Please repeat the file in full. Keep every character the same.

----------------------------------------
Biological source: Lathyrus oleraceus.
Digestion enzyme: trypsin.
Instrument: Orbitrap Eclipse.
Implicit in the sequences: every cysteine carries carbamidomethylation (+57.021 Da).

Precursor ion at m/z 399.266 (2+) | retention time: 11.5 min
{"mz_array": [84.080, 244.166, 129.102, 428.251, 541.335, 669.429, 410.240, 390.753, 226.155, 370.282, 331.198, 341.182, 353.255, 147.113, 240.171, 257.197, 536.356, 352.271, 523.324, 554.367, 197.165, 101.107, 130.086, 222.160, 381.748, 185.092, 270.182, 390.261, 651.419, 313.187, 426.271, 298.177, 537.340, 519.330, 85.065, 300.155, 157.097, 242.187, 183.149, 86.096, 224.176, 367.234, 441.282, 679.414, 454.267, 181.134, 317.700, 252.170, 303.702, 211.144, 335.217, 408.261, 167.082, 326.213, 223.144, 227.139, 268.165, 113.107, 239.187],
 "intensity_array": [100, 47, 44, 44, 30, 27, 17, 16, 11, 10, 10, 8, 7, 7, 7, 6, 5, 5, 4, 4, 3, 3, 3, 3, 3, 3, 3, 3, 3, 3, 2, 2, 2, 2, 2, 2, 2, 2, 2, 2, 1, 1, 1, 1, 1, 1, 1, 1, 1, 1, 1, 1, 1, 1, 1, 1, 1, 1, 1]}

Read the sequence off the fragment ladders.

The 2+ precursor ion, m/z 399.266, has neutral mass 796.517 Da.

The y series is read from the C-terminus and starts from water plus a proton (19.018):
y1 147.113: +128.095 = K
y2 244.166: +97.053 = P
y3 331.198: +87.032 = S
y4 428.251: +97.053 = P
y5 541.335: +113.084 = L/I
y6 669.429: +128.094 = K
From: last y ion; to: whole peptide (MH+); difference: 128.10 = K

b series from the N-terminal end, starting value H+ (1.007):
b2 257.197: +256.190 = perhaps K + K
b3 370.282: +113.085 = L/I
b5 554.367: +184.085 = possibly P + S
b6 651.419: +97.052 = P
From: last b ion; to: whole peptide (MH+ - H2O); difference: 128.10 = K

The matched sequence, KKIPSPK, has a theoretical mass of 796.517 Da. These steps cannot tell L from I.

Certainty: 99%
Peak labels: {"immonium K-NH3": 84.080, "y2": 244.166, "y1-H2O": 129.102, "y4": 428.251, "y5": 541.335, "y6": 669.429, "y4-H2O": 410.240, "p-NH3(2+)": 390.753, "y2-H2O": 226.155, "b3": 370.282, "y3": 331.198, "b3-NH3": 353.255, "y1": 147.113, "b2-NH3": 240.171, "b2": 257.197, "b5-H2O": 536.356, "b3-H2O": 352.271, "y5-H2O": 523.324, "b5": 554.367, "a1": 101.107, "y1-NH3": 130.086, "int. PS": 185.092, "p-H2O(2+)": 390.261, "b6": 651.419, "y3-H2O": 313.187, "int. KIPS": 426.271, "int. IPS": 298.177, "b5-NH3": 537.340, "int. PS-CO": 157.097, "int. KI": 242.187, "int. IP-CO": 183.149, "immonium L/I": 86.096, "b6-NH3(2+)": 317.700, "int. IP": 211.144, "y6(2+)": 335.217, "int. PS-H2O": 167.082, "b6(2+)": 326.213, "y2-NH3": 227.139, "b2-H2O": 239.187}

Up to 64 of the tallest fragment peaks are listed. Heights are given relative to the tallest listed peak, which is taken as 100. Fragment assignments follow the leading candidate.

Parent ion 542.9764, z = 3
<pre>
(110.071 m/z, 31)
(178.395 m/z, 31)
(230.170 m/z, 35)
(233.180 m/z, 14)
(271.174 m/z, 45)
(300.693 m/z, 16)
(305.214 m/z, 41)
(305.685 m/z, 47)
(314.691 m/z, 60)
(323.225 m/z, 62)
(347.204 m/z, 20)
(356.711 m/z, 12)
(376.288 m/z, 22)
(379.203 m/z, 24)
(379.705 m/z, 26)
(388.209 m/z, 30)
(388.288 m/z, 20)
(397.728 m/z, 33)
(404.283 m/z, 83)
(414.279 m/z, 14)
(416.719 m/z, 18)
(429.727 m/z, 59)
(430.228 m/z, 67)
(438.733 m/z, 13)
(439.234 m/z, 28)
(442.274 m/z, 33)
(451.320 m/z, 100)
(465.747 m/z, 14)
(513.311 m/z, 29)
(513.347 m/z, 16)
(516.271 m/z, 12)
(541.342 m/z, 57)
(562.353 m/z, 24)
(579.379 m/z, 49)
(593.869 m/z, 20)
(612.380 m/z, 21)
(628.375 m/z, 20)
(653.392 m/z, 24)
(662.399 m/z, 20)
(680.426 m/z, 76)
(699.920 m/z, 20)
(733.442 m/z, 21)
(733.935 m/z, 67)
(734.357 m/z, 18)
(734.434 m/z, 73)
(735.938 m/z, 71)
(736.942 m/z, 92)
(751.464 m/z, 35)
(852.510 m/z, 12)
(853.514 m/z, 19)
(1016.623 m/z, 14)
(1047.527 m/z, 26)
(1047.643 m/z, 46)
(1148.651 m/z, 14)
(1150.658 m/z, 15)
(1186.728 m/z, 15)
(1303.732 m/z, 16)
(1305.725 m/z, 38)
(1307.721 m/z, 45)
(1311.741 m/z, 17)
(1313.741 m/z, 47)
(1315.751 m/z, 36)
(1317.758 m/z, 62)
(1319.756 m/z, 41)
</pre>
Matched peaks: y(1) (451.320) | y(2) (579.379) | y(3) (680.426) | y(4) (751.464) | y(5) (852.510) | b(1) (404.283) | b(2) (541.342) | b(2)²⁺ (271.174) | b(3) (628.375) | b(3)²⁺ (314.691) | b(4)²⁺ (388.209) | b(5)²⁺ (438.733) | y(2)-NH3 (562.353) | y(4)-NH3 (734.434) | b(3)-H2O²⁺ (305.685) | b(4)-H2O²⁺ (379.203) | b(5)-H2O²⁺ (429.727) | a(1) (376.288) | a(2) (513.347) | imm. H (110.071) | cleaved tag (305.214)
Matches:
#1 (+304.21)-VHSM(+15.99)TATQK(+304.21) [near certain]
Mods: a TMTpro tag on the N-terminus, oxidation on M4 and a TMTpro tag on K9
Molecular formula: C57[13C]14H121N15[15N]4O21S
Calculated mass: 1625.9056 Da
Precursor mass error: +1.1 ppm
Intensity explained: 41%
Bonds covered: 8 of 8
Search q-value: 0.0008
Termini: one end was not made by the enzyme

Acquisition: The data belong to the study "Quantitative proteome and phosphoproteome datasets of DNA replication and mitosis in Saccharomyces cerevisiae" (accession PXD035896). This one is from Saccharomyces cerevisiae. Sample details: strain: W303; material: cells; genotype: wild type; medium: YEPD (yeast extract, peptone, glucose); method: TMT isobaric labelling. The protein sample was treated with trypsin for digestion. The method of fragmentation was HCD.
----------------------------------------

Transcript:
Biological source: Lathyrus oleraceus.
Digestion enzyme: trypsin.
Instrument: Orbitrap Eclipse.
Implicit in the sequences: every cysteine carries carbamidomethylation (+57.021 Da).

Precursor ion at m/z 399.266 (2+) | retention time: 11.5 min
{"mz_array": [84.080, 244.166, 129.102, 428.251, 541.335, 669.429, 410.240, 390.753, 226.155, 370.282, 331.198, 341.182, 353.255, 147.113, 240.171, 257.197, 536.356, 352.271, 523.324, 554.367, 197.165, 101.107, 130.086, 222.160, 381.748, 185.092, 270.182, 390.261, 651.419, 313.187, 426.271, 298.177, 537.340, 519.330, 85.065, 300.155, 157.097, 242.187, 183.149, 86.096, 224.176, 367.234, 441.282, 679.414, 454.267, 181.134, 317.700, 252.170, 303.702, 211.144, 335.217, 408.261, 167.082, 326.213, 223.144, 227.139, 268.165, 113.107, 239.187],
 "intensity_array": [100, 47, 44, 44, 30, 27, 17, 16, 11, 10, 10, 8, 7, 7, 7, 6, 5, 5, 4, 4, 3, 3, 3, 3, 3, 3, 3, 3, 3, 3, 2, 2, 2, 2, 2, 2, 2, 2, 2, 2, 1, 1, 1, 1, 1, 1, 1, 1, 1, 1, 1, 1, 1, 1, 1, 1, 1, 1, 1]}

Read the sequence off the fragment ladders.

The 2+ precursor ion, m/z 399.266, has neutral mass 796.517 Da.

The y series is read from the C-terminus and starts from water plus a proton (19.018):
y1 147.113: +128.095 = K
y2 244.166: +97.053 = P
y3 331.198: +87.032 = S
y4 428.251: +97.053 = P
y5 541.335: +113.084 = L/I
y6 669.429: +128.094 = K
From: last y ion; to: whole peptide (MH+); difference: 128.10 = K

b series from the N-terminal end, starting value H+ (1.007):
b2 257.197: +256.190 = perhaps K + K
b3 370.282: +113.085 = L/I
b5 554.367: +184.085 = possibly P + S
b6 651.419: +97.052 = P
From: last b ion; to: whole peptide (MH+ - H2O); difference: 128.10 = K

The matched sequence, KKIPSPK, has a theoretical mass of 796.517 Da. These steps cannot tell L from I.

Certainty: 99%
Peak labels: {"immonium K-NH3": 84.080, "y2": 244.166, "y1-H2O": 129.102, "y4": 428.251, "y5": 541.335, "y6": 669.429, "y4-H2O": 410.240, "p-NH3(2+)": 390.753, "y2-H2O": 226.155, "b3": 370.282, "y3": 331.198, "b3-NH3": 353.255, "y1": 147.113, "b2-NH3": 240.171, "b2": 257.197, "b5-H2O": 536.356, "b3-H2O": 352.271, "y5-H2O": 523.324, "b5": 554.367, "a1": 101.107, "y1-NH3": 130.086, "int. PS": 185.092, "p-H2O(2+)": 390.261, "b6": 651.419, "y3-H2O": 313.187, "int. KIPS": 426.271, "int. IPS": 298.177, "b5-NH3": 537.340, "int. PS-CO": 157.097, "int. KI": 242.187, "int. IP-CO": 183.149, "immonium L/I": 86.096, "b6-NH3(2+)": 317.700, "int. IP": 211.144, "y6(2+)": 335.217, "int. PS-H2O": 167.082, "b6(2+)": 326.213, "y2-NH3": 227.139, "b2-H2O": 239.187}

Up to 64 of the tallest fragment peaks are listed. Heights are given relative to the tallest listed peak, which is taken as 100. Fragment assignments follow the leading candidate.

Parent ion 542.9764, z = 3
<pre>
(110.071 m/z, 31)
(178.395 m/z, 31)
(230.170 m/z, 35)
(233.180 m/z, 14)
(271.174 m/z, 45)
(300.693 m/z, 16)
(305.214 m/z, 41)
(305.685 m/z, 47)
(314.691 m/z, 60)
(323.225 m/z, 62)
(347.204 m/z, 20)
(356.711 m/z, 12)
(376.288 m/z, 22)
(379.203 m/z, 24)
(379.705 m/z, 26)
(388.209 m/z, 30)
(388.288 m/z, 20)
(397.728 m/z, 33)
(404.283 m/z, 83)
(414.279 m/z, 14)
(416.719 m/z, 18)
(429.727 m/z, 59)
(430.228 m/z, 67)
(438.733 m/z, 13)
(439.234 m/z, 28)
(442.274 m/z, 33)
(451.320 m/z, 100)
(465.747 m/z, 14)
(513.311 m/z, 29)
(513.347 m/z, 16)
(516.271 m/z, 12)
(541.342 m/z, 57)
(562.353 m/z, 24)
(579.379 m/z, 49)
(593.869 m/z, 20)
(612.380 m/z, 21)
(628.375 m/z, 20)
(653.392 m/z, 24)
(662.399 m/z, 20)
(680.426 m/z, 76)
(699.920 m/z, 20)
(733.442 m/z, 21)
(733.935 m/z, 67)
(734.357 m/z, 18)
(734.434 m/z, 73)
(735.938 m/z, 71)
(736.942 m/z, 92)
(751.464 m/z, 35)
(852.510 m/z, 12)
(853.514 m/z, 19)
(1016.623 m/z, 14)
(1047.527 m/z, 26)
(1047.643 m/z, 46)
(1148.651 m/z, 14)
(1150.658 m/z, 15)
(1186.728 m/z, 15)
(1303.732 m/z, 16)
(1305.725 m/z, 38)
(1307.721 m/z, 45)
(1311.741 m/z, 17)
(1313.741 m/z, 47)
(1315.751 m/z, 36)
(1317.758 m/z, 62)
(1319.756 m/z, 41)
</pre>
Matched peaks: y(1) (451.320) | y(2) (579.379) | y(3) (680.426) | y(4) (751.464) | y(5) (852.510) | b(1) (404.283) | b(2) (541.342) | b(2)²⁺ (271.174) | b(3) (628.375) | b(3)²⁺ (314.691) | b(4)²⁺ (388.209) | b(5)²⁺ (438.733) | y(2)-NH3 (562.353) | y(4)-NH3 (734.434) | b(3)-H2O²⁺ (305.685) | b(4)-H2O²⁺ (379.203) | b(5)-H2O²⁺ (429.727) | a(1) (376.288) | a(2) (513.347) | imm. H (110.071) | cleaved tag (305.214)
Matches:
#1 (+304.21)-VHSM(+15.99)TATQK(+304.21) [near certain]
Mods: a TMTpro tag on the N-terminus, oxidation on M4 and a TMTpro tag on K9
Molecular formula: C57[13C]14H121N15[15N]4O21S
Calculated mass: 1625.9056 Da
Precursor mass error: +1.1 ppm
Intensity explained: 41%
Bonds covered: 8 of 8
Search q-value: 0.0008
Termini: one end was not made by the enzyme

Acquisition: The data belong to the study "Quantitative proteome and phosphoproteome datasets of DNA replication and mitosis in Saccharomyces cerevisiae" (accession PXD035896). This one is from Saccharomyces cerevisiae. Sample details: strain: W303; material: cells; genotype: wild type; medium: YEPD (yeast extract, peptone, glucose); method: TMT isobaric labelling. The protein sample was treated with trypsin for digestion. The method of fragmentation was HCD.